● For increasing ATP and nitric oxide, Citrulline supplementation is superior to Arginine supplementation.
● For disposing of urea and lowering fatigue this way, Ornithine is superior to Citrulline, but Citrulline will still accomplish this benefit to a lesser degree.
● Arginine and Ornithine can cause loose stool in higher doses while Citrulline will not have this effect at the same supplementation amount.

 

How To Supplement With Citrulline

 

Unfortunately, most pre-workouts have a much smaller dose than is required to gain all the benefit that Citrulline has to offer (this is because Citrulline malate has the potential to ruin the taste of most pre-workout powders). For circulatory health, the one to three grams found in pre-workouts will be enough to accomplish this, but for increased ATP production and reduced fatigue, five to eight grams will be required. To get this much Citrulline it is almost a necessity to buy it in a bulk powder as it will be cheaper and safer than to try and get this much through pre-workout alone.

Brace yourself though, as even when mixed with a liquid, Citrulline malate (the chemical form of Citrulline that is bonded to a malic acid molecule) is extremely sour and is unforgiving the first time you try it. It is manageable but this warning is necessary as most bulk powders do not include any type of warning to its bitterness. While Citrulline does exist in nature (found mostly in the rind of watermelons), it would take pounds of watermelon to reach the required amount needed for performance benefits making supplementation ideal and practical, unlike other supplements that are found abundantly in foods. To gain all the performance and cardiovascular benefits, take all eight grams an hour to thirty minutes before a workout for acute benefits (unlike a supplement like creatine that needs to be loaded first).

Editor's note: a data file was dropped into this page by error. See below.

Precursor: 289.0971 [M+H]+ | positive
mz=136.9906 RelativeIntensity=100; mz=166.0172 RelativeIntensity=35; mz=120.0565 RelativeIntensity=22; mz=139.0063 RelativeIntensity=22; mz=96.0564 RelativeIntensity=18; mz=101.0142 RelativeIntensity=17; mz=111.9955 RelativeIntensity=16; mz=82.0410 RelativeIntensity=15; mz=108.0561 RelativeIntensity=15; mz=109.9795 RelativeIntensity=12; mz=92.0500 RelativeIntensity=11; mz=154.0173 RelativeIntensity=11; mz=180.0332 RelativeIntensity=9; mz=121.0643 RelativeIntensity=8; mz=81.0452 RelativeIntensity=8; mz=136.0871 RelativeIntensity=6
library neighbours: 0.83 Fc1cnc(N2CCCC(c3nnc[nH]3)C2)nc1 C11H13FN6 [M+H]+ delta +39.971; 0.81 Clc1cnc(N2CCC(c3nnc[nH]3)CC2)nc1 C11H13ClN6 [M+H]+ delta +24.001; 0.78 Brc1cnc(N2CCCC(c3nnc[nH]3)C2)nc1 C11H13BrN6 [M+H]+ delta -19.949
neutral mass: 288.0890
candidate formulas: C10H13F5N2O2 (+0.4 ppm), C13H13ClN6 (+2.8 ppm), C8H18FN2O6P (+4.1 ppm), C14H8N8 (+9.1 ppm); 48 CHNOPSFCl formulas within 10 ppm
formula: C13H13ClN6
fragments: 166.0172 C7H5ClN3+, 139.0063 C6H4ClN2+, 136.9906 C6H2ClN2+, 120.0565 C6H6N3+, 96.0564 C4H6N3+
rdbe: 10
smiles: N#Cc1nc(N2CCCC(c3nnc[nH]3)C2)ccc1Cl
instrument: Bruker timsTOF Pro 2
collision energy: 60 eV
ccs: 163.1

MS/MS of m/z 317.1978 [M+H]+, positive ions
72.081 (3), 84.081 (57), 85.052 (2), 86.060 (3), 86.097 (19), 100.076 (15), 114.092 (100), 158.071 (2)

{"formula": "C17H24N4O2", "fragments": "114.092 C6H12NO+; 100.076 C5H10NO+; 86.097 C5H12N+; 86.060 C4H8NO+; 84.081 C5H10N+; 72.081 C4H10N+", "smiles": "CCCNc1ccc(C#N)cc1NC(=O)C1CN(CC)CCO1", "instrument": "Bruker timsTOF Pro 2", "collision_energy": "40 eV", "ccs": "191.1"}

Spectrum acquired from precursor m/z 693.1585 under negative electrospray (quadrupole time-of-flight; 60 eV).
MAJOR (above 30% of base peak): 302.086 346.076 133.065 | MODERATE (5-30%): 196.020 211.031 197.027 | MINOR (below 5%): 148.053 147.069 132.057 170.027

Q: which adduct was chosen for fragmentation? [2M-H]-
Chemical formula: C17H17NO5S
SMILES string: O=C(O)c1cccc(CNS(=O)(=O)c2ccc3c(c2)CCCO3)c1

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Take Home Message

 

Definitely one of the most underappreciated supplements out there, Citrulline is very good at what is does and can help all types of athletes who need increased performance as well as decreased fatigue. While it is found in pre-workouts and foods such as watermelons, Citrulline is required in a dose of close to eight grams to reap all the benefits. When taken before a workout in the full dosage the results happen very quickly and are easily noticed. The size of your pump is increased, you will feel more vascular and full, you will be able to increase the amount of time until you reach failure and feel stronger all in the first workout after you take it. Now go to the gym and remember to supplement smarter, not harder!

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Billy Galipeault

Billy Galipeault

Writer and expert